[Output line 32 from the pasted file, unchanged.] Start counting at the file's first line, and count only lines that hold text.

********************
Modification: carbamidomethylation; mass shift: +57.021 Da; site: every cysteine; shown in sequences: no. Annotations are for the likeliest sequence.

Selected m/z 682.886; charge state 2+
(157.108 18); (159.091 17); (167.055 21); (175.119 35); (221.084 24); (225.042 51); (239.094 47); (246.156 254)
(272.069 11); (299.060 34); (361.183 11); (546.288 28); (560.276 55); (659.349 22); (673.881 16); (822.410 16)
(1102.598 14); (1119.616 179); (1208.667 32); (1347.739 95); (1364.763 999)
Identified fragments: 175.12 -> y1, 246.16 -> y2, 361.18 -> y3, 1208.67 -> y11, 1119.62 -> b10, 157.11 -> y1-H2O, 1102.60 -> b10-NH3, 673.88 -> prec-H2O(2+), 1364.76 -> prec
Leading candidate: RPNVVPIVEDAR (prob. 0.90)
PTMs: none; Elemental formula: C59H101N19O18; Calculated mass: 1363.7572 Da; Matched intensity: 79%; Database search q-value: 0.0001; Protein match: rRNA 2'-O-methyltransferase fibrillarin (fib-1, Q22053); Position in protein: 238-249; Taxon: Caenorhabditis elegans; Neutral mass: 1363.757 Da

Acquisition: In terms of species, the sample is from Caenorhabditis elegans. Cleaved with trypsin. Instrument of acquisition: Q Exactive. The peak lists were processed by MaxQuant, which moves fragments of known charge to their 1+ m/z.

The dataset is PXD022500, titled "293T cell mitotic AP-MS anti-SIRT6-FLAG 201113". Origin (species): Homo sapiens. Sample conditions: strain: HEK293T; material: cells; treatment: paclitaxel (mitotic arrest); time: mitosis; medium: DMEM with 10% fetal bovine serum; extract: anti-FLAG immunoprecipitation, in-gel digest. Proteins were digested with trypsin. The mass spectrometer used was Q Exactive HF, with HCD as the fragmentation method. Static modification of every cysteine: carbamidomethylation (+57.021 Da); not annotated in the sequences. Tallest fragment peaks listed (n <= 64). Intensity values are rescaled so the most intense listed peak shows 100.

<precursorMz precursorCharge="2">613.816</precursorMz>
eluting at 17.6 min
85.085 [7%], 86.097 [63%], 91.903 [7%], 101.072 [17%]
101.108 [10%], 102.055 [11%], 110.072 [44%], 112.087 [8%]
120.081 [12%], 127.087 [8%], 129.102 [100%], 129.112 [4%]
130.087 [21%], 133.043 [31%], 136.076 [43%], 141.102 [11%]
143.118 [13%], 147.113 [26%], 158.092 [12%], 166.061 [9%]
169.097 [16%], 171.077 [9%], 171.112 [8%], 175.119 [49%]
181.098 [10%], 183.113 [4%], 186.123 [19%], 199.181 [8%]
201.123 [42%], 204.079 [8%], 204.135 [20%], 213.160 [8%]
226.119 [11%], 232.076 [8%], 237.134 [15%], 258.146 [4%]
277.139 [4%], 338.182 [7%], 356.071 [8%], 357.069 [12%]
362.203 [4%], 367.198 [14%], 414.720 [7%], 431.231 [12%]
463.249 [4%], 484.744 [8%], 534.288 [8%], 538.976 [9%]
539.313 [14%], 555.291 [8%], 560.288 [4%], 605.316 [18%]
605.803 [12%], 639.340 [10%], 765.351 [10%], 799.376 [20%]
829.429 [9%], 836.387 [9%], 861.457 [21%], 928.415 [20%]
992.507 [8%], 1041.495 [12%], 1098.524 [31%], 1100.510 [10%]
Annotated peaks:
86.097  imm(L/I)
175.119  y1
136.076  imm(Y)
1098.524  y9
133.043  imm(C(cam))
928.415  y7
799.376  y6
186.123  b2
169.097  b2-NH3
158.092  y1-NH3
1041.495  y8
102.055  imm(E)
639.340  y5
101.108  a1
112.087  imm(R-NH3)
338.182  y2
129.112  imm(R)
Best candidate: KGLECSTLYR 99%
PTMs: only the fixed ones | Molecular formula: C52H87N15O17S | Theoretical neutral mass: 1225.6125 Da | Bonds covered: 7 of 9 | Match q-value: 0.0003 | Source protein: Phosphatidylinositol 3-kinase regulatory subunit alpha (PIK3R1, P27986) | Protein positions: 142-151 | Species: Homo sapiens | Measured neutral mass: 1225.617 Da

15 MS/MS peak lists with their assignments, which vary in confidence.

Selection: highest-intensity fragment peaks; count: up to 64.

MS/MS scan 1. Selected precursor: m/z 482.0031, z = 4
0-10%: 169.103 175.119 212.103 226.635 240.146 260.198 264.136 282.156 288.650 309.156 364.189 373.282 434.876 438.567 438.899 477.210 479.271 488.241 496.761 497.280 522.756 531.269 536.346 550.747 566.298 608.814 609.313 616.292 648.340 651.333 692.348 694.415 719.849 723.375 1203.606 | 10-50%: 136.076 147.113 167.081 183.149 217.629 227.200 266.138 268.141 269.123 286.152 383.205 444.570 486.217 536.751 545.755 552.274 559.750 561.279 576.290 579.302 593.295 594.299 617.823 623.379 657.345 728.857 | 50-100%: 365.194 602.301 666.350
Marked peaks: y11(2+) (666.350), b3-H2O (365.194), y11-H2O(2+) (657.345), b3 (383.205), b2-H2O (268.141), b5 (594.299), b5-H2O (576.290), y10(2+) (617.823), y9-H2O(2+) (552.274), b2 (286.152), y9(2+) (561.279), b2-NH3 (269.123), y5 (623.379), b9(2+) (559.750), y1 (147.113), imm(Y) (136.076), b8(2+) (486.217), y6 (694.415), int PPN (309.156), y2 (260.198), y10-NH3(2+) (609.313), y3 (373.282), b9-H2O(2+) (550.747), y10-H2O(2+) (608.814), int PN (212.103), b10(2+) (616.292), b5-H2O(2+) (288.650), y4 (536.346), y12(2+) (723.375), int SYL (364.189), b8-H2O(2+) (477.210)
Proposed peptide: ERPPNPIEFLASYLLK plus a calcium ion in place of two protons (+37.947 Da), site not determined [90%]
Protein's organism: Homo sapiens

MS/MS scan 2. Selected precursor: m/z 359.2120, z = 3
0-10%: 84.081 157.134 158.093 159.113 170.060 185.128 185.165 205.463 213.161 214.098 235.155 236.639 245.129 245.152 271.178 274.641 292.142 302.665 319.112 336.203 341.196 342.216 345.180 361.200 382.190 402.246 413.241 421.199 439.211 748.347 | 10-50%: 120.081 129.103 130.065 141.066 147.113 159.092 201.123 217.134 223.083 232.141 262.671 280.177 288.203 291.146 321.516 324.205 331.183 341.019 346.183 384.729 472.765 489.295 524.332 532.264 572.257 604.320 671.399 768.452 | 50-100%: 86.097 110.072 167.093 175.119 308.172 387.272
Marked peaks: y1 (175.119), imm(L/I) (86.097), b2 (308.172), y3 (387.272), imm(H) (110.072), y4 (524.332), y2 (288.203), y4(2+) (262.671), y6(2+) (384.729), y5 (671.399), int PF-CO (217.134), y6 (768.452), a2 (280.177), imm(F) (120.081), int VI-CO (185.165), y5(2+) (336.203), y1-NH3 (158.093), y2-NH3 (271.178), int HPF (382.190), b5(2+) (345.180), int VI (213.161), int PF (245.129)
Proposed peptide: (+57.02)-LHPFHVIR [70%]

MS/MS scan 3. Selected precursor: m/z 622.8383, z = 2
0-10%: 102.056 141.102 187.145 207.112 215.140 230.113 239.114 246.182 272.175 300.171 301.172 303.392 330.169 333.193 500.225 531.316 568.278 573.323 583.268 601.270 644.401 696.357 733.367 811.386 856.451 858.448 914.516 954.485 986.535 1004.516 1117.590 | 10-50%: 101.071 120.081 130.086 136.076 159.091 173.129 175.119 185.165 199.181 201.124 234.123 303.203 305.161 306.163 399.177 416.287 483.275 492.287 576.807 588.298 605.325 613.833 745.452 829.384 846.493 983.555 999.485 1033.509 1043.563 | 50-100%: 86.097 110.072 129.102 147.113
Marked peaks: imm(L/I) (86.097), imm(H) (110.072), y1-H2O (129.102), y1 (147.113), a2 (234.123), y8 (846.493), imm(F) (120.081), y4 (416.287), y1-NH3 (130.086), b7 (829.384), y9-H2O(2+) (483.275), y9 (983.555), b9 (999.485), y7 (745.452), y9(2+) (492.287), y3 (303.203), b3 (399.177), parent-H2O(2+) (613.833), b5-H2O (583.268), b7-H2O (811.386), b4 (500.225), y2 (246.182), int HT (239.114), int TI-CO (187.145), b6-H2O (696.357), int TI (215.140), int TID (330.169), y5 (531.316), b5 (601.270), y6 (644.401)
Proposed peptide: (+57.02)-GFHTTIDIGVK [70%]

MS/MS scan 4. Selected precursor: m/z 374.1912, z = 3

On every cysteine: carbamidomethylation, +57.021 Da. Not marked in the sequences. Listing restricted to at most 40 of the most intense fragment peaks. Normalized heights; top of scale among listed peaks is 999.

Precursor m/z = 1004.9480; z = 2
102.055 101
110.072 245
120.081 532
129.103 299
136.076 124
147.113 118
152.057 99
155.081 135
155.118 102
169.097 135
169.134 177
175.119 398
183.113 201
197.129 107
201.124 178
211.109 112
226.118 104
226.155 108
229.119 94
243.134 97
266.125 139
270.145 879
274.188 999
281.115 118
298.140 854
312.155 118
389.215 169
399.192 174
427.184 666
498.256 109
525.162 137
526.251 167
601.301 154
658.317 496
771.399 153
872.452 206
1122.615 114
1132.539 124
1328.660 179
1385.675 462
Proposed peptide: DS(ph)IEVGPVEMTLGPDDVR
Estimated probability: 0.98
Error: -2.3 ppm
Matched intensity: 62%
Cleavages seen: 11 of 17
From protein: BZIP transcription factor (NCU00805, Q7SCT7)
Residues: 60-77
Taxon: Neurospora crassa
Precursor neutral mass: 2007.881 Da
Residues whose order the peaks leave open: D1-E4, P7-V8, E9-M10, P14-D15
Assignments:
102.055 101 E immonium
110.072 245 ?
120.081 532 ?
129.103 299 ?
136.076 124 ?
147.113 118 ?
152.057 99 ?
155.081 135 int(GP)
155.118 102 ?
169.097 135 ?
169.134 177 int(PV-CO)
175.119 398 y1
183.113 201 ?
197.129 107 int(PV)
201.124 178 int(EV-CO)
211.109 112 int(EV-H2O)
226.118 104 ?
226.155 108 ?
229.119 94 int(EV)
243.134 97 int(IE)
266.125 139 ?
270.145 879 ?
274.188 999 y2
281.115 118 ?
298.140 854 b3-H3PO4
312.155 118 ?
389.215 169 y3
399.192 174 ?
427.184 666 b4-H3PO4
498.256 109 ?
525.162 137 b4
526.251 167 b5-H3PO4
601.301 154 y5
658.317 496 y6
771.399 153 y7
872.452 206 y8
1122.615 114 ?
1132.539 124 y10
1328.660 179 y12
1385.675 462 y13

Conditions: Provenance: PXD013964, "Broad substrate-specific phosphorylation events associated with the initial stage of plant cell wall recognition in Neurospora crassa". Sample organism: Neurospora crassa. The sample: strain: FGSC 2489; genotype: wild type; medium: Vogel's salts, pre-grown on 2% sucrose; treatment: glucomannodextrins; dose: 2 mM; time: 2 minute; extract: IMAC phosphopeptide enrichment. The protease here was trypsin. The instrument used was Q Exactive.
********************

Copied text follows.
136.076  imm(Y)